One afternoon, as I got out of my car to enter the library, I saw it. What you need when you cannot see.
A woman got out of the car next to me and met a man on the other side. He was carrying a red-tipped white cane, the sign that he was blind. The woman got next to him, and he put his hand on her shoulder. As she walked, he walked beside her.
Several years ago, my congregation hosted a blind speaker. He gave me one of the best instructions of my life. He needed some help getting on the rostrum, but he needed to show me how. Most people, he explained, get behind a blind person, take them by the shoulders, and push in a direction.
He told me the right way to help someone who cannot see.
You come beside them and let them touch you while they walk beside you. That tip resurrected itself in my mind at the library.
Physical blindness is frightening. , Life forces you to navigate in complete darkness. The blind person does not know their direction or the obstacles in their way.
It is not only the blind who cannot see. A person with 20/20 eyesight cannot see his way in life. He gets lost and confused. It happens when tears of grief brim in the eye. A job loss can create the feeling of “I’m not worth anything.” Life doesn’t make sense.
Then we need someone to help.
It is then we have to decide how to help.
For some, they use the “hands on shoulders and shove” method. They give advice. Here’s what you need to do. It’s simple. Follow my directions, and you will be fine…and they stumble in their confusion. Advice can be correct and insulting at the moment. (I like the term for this, “true but useless.”)
You have heard fruitless advice, especially when someone has lost a loved one. Our discomfort at knowing what to say pushes the wrong words out of our mouths.
- It was God’s will.
- Cheer up…it will get better.
- They are in a better place.
They may be true in some way, but they don’t comfort, help, or guide. The snow blindness of life’s blizzard continues.
Then, there’s the other way. Confused and struggling people need someone’s shoulder to lay their hand on to guide them. It is gentle. It is helpful. It is effective.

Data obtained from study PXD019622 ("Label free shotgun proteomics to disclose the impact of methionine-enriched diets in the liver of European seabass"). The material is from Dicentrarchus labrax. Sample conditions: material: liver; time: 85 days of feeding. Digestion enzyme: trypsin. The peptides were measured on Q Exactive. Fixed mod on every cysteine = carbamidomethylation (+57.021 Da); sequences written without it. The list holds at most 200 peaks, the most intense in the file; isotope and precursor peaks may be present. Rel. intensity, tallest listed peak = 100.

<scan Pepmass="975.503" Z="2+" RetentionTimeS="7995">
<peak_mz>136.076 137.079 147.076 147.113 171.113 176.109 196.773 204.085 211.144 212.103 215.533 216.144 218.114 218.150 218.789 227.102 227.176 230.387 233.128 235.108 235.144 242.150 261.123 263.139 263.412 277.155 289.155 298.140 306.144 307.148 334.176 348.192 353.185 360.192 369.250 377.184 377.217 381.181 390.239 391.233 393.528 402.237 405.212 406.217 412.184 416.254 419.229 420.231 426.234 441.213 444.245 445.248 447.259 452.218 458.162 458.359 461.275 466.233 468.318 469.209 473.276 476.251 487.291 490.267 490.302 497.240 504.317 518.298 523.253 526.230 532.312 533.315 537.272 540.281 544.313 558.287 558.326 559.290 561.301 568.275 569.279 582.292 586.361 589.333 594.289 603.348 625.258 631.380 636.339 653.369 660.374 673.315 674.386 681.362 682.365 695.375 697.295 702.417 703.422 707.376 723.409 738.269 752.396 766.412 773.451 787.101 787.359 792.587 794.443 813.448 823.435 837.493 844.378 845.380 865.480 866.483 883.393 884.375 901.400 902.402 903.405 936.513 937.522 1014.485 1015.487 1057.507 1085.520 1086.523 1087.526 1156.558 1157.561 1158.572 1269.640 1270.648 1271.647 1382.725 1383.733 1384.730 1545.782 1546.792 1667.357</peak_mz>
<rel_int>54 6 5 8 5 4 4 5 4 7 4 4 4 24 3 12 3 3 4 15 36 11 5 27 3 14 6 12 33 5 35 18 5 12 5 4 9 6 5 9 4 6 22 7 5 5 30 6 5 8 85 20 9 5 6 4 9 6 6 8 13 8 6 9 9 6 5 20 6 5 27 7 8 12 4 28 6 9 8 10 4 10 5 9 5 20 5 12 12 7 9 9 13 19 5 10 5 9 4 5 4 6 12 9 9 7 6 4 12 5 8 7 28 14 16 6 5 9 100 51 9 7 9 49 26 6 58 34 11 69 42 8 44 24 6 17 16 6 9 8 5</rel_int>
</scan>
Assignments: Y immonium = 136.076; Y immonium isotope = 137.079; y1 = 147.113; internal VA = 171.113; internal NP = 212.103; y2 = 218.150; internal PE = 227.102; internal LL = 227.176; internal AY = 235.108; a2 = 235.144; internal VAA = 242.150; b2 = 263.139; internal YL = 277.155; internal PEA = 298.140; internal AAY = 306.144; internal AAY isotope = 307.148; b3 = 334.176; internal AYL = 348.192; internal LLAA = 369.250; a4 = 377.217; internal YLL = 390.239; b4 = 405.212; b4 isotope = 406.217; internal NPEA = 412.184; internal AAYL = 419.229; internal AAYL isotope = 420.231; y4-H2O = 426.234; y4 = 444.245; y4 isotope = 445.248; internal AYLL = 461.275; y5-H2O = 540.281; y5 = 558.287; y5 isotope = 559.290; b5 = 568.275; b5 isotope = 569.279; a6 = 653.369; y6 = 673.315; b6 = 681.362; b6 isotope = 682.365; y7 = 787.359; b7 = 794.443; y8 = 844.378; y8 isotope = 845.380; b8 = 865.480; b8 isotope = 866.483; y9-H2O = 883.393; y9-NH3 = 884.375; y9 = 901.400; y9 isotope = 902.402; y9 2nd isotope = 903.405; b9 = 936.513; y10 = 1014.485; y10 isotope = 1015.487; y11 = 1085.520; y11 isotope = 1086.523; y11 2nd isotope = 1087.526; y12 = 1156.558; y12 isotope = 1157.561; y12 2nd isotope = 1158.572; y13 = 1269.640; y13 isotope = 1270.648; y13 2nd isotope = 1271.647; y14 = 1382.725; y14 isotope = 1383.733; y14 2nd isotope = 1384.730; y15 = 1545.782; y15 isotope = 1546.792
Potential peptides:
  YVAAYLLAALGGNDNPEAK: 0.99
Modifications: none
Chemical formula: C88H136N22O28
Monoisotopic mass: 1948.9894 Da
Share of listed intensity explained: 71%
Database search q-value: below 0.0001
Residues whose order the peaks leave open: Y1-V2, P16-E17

Life’s reversals drive you to spiritual blindness.
People grow weary. They don’t see their work as valued or even valuable. They may believe no one notices. They believe life is stacked against them and there is no reason to go on. People quit jobs, end marriages, and invite “the black dog of depression” (to borrow Churchill’s term) to live in their hearts.
That’s when you and I need a shoulder.
What does the “shoulder” look like?
We need someone to notice, to care, to just say “I love you.” We need someone with perspective to help us escape the keyhole view of life and see the expanse.
Whatever the remedy, it has to come in the form of a shoulder people can lay their life on for guidance. Proximity, concern, and compassion make up the bone and sinew of spiritual care.
Paul knew the value of the mutual “shoulder.” To the Thessalonian Christians (where he only spent 3 weeks), he heard of their confusion over someone dying and their destiny. He knew of circling vultures ready to swoop on their faith. So he told them:
A quick review of my own life reminds me how many shoulders I have held onto. Some helped me see me better. Others gave me a perspective I had lost. Some were there when the word “quit” was written in capital letters.
Most never knew of the guidance they gave or the change they made. The people who silently helped me never realized the hand on their shoulder really needed it then.
You don’ have to see someone with a red-tipped white cane to help someone who cannot see. Look around. Listen with your heart. All need a “shoulder” at times to hang onto and guide us.
Is your shoulder available?